Ukrainian FPV Drones Hunt, Kill Russian Armor Inside Building

The war in Ukraine has yielded some extraordinary videos captured by drones, especially footage recorded by first-person view (FPV) attack drones — a type of highly maneuverable loitering munition used for both reconnaissance and attack which are operated by a user wearing a headset. These weapons have become so critical to the fight in Ukraine that an arms race between Moscow and Kyiv to gain numerical superiority over them is well underway. They have even been referenced as on par with artillery in terms of how important they have become on the battlefield.

Now, dramatic footage has come to light that shows Ukrainian FPV drone operators hunting for Russian armor inside a warehouse, exactly the kind of structure that one would think would conceal and thus protect assets from such attacks. It’s another reminder of the ‘democratization’ of the precision-guided munitions capability that agile and relatively cheap drones turned improvised weapons have brought to the modern battlefield.

The footage in question was originally posted on the Wild Hornets Telegram channel. Wild Hornets is a Ukrainian volunteer organization that produces small, FPV drones for the Ukrainian military. The accompanying caption to the Telegram post notes that the drones, which can reportedly carry a two-kilogram (roughly four-and-a-half pound) payload and cost just hundreds of dollars each, belonged to the Ukrainian Bulava strike unit of the Bohdan Khmelnytskyi Separate Presidential Brigade.  

While the precise date of the attacks remains unclear, open-source intelligence (OSINT) accounts on X, formerly known as Twitter, have geolocated the warehouses to Staromlynivka, Donetsk Oblast. The village of Staromlynivka sits around three miles from the southern frontline’s Velyka Novosilka axis. This is the heart of the FPV drone’s operating envelope. It is interesting that the two-way link between the drones and their operators remains intact as they descend inside the building at that range, although they begin to degrade significantly.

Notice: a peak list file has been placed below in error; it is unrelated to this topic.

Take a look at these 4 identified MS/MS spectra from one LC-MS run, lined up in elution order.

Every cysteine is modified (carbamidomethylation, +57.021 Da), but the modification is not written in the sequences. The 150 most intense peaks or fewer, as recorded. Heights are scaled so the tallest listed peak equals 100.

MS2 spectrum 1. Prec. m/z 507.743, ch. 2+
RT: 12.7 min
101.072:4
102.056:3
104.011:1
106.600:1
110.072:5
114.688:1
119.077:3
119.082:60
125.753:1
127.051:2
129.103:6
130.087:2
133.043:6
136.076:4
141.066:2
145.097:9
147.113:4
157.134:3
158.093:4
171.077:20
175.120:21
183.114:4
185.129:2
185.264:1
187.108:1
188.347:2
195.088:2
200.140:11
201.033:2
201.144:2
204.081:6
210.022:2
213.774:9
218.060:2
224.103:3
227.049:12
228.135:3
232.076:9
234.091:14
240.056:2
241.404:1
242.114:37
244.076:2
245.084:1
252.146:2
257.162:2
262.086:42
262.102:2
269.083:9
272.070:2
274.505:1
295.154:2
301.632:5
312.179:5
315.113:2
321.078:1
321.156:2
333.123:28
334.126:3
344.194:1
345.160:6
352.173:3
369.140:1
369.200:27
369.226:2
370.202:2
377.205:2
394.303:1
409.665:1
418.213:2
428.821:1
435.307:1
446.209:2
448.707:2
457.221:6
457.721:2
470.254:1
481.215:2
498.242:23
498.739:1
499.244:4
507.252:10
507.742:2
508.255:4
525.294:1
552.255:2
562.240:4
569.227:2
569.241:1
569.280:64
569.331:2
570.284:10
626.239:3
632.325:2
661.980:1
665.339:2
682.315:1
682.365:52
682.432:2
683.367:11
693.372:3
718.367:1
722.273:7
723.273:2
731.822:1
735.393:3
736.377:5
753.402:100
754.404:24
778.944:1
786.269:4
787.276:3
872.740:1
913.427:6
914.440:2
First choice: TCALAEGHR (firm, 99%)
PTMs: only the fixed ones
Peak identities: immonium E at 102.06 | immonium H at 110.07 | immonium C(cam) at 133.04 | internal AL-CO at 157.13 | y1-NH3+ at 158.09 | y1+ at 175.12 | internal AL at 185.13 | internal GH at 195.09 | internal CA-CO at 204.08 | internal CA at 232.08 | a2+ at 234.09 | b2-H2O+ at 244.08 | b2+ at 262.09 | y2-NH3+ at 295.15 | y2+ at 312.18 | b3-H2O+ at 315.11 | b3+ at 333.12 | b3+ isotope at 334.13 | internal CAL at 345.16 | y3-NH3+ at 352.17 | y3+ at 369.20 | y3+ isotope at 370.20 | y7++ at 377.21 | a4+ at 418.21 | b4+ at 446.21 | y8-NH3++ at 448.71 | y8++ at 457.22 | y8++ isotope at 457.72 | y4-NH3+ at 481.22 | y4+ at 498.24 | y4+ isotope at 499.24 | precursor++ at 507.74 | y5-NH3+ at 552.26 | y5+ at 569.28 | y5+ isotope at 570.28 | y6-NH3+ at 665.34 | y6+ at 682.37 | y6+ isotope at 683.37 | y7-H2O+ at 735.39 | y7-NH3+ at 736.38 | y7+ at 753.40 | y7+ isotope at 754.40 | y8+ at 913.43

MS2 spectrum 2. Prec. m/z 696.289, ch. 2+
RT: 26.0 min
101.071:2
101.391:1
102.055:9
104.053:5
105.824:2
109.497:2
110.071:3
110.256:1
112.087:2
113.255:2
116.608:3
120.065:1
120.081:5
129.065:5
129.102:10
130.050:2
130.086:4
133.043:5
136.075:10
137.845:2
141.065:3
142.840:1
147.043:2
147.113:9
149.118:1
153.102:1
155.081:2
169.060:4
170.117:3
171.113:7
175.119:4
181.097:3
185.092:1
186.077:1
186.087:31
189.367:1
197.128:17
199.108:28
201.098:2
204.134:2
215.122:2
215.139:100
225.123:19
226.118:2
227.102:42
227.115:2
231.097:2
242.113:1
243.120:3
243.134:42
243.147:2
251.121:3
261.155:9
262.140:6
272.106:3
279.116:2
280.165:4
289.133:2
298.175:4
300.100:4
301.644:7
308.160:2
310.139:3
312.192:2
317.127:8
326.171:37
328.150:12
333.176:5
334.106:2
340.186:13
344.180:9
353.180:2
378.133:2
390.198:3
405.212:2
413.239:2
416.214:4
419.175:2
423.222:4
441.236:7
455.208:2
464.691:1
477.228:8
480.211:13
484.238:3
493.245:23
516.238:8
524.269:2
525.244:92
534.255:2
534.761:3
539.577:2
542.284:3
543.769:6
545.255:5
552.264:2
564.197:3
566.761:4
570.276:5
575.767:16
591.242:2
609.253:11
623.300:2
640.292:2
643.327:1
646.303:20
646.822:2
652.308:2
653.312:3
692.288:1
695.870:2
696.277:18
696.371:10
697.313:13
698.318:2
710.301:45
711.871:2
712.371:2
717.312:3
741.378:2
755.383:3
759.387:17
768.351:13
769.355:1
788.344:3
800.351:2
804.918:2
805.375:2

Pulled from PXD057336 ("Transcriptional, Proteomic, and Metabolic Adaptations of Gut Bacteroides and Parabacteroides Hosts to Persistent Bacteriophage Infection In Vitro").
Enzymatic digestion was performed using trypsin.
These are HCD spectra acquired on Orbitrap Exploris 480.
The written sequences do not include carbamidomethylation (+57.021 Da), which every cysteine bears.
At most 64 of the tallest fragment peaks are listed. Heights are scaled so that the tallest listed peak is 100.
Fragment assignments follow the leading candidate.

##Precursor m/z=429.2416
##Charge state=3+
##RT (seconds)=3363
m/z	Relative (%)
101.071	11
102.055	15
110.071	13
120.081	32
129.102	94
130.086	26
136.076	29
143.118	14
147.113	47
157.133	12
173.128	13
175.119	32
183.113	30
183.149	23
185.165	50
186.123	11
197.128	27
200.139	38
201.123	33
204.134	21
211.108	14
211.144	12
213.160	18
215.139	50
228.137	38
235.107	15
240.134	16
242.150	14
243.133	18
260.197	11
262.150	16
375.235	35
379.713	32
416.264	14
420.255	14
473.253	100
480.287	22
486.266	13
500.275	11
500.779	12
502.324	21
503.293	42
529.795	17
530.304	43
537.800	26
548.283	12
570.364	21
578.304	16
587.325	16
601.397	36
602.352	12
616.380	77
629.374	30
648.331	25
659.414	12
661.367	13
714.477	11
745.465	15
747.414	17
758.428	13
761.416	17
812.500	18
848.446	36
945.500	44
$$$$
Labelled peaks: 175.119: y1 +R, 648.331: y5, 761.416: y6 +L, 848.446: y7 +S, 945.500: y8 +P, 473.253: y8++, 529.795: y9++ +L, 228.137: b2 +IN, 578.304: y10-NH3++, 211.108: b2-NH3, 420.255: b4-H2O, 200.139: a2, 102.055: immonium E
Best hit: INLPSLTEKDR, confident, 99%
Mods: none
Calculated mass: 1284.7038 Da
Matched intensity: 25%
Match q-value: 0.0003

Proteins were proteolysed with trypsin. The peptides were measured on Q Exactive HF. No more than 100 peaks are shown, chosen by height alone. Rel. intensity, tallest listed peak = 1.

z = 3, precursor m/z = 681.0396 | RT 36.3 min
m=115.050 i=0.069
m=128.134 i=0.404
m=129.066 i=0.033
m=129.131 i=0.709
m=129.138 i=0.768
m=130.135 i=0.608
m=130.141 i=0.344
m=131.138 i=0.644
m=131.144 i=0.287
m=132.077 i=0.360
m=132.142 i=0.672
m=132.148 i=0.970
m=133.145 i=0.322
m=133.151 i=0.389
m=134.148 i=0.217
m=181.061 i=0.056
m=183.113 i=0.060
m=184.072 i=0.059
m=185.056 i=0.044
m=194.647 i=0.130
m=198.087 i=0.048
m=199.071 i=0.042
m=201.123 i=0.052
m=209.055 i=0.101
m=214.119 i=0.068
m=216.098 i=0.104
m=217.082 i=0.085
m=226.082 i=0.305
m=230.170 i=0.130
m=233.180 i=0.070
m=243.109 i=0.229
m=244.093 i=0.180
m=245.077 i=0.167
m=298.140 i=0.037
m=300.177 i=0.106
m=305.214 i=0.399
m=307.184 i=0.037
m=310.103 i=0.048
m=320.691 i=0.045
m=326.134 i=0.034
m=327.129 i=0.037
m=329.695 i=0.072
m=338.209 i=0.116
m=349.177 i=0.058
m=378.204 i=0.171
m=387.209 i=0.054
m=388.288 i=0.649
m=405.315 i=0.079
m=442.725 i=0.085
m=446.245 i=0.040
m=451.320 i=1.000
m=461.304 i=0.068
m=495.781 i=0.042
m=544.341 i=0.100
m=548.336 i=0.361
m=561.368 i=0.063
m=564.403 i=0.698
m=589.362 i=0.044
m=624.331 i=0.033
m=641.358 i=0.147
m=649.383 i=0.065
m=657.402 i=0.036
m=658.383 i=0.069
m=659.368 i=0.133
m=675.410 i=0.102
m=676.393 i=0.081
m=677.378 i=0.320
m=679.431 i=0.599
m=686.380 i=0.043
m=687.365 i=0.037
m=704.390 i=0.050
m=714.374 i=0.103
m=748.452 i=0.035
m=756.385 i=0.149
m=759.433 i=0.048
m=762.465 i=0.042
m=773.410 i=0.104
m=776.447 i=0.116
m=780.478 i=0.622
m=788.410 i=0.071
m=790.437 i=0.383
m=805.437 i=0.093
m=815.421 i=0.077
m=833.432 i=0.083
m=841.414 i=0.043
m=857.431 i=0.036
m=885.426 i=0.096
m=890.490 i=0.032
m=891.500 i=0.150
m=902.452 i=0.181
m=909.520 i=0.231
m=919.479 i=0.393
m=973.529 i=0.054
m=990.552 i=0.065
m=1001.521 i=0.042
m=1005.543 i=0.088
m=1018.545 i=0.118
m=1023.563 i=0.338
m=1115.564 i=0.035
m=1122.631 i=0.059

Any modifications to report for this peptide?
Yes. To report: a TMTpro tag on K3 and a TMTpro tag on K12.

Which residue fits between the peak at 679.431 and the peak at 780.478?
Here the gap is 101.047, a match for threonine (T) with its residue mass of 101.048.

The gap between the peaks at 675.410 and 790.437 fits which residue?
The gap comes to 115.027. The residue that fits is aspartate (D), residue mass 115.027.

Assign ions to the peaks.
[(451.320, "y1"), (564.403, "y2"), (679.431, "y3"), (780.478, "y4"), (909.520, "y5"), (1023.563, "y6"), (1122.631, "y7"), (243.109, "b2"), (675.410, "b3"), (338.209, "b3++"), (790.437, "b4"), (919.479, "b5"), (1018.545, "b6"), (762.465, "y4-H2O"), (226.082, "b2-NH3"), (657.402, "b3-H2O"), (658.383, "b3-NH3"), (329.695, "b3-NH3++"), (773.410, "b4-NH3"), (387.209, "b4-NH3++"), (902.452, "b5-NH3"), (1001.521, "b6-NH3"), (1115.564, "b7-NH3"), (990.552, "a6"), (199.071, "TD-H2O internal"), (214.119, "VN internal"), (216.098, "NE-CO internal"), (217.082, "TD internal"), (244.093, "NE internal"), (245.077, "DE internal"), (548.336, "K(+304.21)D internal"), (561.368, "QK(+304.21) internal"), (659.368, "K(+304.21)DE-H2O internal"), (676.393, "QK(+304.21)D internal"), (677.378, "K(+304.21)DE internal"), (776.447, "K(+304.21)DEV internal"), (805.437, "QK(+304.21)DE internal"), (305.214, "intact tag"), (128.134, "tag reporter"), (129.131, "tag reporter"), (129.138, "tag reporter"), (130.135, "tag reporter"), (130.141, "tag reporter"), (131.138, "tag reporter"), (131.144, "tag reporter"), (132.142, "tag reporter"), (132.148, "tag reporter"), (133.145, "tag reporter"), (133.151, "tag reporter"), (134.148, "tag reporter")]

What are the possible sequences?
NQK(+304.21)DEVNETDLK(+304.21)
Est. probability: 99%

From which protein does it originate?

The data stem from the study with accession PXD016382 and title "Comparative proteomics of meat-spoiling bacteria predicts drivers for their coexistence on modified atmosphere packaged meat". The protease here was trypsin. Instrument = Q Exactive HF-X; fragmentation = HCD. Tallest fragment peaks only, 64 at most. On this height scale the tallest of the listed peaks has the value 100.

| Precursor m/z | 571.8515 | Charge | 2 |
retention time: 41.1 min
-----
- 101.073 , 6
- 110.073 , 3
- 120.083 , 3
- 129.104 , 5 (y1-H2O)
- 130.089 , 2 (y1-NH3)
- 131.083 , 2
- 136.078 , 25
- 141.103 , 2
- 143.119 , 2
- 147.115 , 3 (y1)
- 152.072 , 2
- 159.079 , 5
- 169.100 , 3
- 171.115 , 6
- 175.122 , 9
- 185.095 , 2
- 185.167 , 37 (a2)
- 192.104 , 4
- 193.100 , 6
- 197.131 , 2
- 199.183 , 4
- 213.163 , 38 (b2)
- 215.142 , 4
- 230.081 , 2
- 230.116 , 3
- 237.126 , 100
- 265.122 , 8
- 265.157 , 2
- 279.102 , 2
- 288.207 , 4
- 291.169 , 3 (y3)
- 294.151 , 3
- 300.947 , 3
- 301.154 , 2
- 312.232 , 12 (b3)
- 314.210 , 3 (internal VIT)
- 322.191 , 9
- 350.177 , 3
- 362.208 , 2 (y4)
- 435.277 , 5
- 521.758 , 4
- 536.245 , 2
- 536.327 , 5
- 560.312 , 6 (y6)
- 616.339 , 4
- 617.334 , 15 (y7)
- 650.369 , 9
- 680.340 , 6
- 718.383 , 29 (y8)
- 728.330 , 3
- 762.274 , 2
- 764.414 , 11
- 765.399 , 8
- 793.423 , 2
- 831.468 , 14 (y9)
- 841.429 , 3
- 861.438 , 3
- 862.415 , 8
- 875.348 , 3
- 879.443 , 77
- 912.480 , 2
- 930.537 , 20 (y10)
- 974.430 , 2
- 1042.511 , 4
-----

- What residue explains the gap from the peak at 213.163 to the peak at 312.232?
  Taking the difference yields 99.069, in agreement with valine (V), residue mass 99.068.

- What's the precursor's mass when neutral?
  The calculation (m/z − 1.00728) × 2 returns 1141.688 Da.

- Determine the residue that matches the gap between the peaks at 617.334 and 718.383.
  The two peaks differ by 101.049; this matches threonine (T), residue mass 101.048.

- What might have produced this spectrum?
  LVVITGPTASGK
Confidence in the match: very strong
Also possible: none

The two-minute, 14-second-long video begins with one of the FPV munitions slowly entering one of the warehouses via a large, uncovered entrance.

First FPV drone seen slowly approaching one of the warehouse’s entrances. Via Twitter/X

The drone can then be seen hovering inside before smashing into a rare BMPT Terminator armored fighting vehicle. Derived from the T-72 tank chassis, the Terminator is designed to carry a crew of five, and has origins dating back to the mid-1990s. You can read more about the vehicle, including its weapons and capabilities, in these past War Zone features

Via Twitter/X

At the 27-second mark, we see visuals from a second FPV drone, which shows that it was running low on battery life at the time, entering the warehouse from a separate open entry point. The drone quickly dives into a T-72 tank and detonates.

Via Twitter/X
Via Twitter/X

A further series of strikes within the warehouse can then be seen, in which another T-72 tank, a BMP-3 fighting vehicle, two S-60 anti-aircraft guns, and two trucks, reportedly loaded with ammunition, were targeted, the Wild Hornets caption states.

Via Twitter/X
Via Twitter/X
One of the trucks immediately before the strike. Via Twitter/X

Video filmed prior to one of the later strikes at the 45-second mark shows the warehouse ablaze.

Via Twitter/X

Towards the end of the video, at around the one-minute and 41-second mark, we see the impact of the strikes from a distance as the facility billows thick black smoke. 

Via Twitter/X
Via Twitter/X

“In one working day, the fighters of the Bulava strike unit… used drones [collectively] worth 200,000 hryvnias [just under $5,200] and burned tens of millions of enemy equipment,” a machine translation of the Wild Hornet Telegram caption notes. “The Russians were collecting equipment for an offensive in the south, but Ukrainian pilots tracked them down and shot them with Wild Hornets drones as if in a shooting range.”